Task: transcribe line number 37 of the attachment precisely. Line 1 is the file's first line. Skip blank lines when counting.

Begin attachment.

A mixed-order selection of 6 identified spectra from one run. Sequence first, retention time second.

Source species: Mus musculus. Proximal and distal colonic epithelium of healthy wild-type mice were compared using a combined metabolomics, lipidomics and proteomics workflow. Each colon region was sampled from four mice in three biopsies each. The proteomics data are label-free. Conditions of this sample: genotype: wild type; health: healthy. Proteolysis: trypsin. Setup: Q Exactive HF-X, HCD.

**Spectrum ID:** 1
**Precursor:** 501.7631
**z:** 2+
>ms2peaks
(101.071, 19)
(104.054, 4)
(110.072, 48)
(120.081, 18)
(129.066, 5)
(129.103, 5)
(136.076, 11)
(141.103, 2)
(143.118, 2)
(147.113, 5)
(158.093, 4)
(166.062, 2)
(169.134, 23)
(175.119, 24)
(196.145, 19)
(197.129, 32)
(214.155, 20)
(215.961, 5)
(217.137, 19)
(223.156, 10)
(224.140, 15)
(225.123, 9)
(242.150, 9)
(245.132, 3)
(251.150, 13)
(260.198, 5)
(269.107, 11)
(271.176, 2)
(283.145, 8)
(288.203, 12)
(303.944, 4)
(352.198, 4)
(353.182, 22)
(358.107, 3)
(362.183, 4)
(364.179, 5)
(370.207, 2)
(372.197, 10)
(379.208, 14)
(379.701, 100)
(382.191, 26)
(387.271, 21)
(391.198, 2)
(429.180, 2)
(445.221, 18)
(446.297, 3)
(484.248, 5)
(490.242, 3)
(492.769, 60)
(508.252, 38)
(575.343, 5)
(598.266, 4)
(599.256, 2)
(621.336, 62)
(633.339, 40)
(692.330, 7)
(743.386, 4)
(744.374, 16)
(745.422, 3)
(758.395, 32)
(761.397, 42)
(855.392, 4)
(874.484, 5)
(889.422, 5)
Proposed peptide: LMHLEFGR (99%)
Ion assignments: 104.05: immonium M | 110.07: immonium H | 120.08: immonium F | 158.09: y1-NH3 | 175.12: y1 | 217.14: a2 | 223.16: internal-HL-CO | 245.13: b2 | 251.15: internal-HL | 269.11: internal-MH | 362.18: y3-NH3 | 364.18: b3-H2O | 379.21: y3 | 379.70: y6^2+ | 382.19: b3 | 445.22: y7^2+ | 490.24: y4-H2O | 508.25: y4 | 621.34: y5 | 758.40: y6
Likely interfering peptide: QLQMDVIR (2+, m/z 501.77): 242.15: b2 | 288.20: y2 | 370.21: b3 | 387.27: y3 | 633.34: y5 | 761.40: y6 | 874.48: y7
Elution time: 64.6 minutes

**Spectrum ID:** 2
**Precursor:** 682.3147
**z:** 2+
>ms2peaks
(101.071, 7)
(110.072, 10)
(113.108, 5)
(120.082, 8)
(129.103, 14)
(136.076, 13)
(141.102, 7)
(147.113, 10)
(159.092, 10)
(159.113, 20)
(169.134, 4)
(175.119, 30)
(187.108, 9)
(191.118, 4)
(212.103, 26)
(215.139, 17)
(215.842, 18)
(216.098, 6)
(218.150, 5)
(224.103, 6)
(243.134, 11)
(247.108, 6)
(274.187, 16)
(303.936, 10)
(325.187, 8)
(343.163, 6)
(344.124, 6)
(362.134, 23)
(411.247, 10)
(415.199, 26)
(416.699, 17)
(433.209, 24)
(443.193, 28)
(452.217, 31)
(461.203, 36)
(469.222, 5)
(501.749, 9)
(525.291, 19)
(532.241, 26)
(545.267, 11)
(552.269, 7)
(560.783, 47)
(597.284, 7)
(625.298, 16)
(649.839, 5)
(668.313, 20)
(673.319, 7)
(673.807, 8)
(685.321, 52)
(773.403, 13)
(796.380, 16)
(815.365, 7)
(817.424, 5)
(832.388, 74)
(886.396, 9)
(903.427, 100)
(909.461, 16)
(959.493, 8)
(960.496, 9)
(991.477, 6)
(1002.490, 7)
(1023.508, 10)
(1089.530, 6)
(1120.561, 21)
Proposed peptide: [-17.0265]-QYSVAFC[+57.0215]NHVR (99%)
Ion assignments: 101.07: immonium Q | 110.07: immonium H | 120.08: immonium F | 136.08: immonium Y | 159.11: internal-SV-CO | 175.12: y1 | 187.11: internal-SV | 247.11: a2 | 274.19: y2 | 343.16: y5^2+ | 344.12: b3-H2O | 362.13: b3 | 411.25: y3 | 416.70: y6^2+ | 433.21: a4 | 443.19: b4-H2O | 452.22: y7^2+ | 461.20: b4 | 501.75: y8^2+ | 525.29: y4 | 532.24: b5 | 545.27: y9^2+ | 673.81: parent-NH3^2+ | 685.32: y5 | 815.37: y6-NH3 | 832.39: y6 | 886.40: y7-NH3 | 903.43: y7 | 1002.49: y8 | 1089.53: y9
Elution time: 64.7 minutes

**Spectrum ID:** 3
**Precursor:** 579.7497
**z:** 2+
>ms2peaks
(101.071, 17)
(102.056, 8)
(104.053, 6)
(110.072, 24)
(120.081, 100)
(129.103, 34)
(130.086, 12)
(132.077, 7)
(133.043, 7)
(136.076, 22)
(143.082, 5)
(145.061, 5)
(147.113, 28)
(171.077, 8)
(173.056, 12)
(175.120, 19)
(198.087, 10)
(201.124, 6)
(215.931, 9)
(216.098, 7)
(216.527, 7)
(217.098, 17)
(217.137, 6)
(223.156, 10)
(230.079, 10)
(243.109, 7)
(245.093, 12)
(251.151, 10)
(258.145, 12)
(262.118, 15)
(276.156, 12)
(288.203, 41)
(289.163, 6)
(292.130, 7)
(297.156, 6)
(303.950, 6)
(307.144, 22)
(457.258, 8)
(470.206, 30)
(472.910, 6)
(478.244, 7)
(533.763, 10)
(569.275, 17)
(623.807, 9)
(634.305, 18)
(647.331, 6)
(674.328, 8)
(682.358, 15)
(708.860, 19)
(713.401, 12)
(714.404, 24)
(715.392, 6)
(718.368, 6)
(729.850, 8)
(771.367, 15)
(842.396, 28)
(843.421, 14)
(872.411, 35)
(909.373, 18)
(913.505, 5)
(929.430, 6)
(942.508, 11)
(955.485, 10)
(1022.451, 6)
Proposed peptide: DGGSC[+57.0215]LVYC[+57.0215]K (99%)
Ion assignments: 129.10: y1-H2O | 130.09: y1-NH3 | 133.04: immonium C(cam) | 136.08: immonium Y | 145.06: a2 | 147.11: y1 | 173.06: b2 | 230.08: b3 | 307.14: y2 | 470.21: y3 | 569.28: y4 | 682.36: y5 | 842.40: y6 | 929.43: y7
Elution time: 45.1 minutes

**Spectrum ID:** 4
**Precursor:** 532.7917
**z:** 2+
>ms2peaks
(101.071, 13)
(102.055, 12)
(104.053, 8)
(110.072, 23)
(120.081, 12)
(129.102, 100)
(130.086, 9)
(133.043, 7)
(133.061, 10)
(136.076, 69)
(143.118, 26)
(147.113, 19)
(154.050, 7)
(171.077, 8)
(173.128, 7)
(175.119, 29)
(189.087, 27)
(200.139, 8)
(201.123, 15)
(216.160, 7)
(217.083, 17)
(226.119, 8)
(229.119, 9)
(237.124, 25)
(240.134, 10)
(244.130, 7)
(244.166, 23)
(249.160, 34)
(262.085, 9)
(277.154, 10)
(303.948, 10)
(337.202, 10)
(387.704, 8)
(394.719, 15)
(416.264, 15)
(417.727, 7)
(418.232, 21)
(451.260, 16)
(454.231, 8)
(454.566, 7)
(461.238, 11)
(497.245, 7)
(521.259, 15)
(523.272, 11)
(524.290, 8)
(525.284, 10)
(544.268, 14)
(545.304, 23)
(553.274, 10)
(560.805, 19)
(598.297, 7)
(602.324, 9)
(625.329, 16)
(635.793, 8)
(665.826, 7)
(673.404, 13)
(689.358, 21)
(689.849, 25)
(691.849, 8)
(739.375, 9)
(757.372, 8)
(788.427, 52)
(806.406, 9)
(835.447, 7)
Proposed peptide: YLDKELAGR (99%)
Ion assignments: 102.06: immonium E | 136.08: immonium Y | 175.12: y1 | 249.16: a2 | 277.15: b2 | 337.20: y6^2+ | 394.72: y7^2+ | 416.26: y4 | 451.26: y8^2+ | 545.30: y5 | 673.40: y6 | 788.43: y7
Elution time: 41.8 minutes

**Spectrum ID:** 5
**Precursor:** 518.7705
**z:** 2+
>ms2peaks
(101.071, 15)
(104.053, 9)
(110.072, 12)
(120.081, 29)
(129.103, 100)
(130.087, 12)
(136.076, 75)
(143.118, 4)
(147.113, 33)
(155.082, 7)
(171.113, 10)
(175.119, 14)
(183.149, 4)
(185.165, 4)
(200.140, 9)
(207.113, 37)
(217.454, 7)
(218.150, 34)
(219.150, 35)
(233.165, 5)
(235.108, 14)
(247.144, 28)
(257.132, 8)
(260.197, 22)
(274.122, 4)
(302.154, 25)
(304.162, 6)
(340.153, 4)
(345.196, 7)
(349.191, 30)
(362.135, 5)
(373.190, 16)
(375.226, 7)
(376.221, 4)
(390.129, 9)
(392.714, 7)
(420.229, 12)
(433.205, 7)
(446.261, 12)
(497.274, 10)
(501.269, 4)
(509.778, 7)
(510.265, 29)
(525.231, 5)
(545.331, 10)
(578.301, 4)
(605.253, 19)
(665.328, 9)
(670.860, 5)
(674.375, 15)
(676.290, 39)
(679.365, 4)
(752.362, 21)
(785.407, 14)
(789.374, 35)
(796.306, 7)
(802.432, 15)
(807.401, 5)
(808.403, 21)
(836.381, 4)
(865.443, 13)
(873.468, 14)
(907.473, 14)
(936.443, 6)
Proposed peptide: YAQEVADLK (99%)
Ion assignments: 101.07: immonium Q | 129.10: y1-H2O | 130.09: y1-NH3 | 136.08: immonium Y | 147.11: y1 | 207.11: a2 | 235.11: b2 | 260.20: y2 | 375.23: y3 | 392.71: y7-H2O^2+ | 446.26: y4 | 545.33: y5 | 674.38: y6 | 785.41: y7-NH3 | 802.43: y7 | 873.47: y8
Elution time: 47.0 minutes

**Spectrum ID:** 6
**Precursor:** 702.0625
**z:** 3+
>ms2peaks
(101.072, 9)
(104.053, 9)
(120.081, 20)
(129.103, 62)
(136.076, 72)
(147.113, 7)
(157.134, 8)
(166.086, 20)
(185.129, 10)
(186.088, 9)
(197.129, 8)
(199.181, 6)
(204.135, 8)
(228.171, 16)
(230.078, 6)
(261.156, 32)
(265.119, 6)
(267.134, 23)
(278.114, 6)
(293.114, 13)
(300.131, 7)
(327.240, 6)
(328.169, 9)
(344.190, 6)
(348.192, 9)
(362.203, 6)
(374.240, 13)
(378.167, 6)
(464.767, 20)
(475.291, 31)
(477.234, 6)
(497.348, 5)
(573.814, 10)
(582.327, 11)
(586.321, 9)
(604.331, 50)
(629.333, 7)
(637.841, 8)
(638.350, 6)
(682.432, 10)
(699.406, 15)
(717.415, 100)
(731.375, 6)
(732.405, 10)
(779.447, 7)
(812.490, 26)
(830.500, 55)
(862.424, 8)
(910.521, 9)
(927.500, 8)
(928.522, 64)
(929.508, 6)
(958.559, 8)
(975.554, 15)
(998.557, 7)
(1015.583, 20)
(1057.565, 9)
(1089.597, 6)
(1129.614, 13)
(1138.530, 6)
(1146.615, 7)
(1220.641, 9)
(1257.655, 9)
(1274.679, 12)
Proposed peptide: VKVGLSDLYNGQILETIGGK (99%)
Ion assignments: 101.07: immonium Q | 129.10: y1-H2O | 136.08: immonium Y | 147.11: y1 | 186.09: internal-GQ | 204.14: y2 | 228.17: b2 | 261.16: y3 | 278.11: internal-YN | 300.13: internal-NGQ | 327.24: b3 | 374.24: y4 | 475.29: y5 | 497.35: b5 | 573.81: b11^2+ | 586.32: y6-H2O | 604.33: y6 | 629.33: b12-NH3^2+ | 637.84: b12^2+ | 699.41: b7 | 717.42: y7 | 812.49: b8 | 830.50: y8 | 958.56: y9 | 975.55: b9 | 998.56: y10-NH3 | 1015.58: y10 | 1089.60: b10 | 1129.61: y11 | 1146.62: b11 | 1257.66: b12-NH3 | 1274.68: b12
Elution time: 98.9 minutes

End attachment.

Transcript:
(303.944, 4)